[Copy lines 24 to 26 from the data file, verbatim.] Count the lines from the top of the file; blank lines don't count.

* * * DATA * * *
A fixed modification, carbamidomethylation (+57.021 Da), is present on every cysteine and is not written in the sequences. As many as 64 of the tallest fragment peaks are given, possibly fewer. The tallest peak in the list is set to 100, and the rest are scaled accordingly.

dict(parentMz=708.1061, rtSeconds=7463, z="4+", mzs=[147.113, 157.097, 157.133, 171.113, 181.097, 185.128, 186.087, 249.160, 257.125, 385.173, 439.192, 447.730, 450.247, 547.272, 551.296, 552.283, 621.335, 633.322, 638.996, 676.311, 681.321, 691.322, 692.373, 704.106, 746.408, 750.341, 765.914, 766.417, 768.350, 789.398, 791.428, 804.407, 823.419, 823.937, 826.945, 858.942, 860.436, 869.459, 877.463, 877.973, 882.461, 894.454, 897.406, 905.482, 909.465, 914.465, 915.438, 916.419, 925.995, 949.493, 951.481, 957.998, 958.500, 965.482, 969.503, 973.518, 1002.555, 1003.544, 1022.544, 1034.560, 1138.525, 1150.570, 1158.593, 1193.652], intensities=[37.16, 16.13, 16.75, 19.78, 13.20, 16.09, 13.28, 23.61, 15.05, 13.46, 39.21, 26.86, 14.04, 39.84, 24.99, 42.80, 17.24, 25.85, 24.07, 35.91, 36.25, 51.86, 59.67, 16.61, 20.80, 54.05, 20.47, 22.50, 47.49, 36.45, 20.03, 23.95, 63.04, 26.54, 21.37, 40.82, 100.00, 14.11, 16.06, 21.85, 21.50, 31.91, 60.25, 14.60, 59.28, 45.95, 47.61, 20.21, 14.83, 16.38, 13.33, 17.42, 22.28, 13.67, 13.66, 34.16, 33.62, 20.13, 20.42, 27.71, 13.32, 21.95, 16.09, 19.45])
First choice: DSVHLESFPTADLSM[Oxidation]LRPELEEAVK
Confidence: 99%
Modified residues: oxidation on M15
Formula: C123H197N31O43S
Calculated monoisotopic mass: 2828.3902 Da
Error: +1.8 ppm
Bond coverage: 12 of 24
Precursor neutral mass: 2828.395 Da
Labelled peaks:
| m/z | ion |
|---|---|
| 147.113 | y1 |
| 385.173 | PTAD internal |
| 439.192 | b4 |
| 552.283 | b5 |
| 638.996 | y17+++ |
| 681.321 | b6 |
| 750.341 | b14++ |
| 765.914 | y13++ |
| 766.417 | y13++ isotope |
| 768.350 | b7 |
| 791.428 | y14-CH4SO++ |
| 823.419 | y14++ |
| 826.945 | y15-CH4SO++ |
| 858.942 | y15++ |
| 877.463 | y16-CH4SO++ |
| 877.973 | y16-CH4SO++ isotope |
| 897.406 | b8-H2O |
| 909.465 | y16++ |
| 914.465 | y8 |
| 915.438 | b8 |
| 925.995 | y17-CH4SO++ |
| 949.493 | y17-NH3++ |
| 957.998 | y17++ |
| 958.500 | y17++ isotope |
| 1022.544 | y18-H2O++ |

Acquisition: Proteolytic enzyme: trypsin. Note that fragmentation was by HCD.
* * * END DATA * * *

| 791.428 | y14-CH4SO++ |
| 823.419 | y14++ |
| 826.945 | y15-CH4SO++ |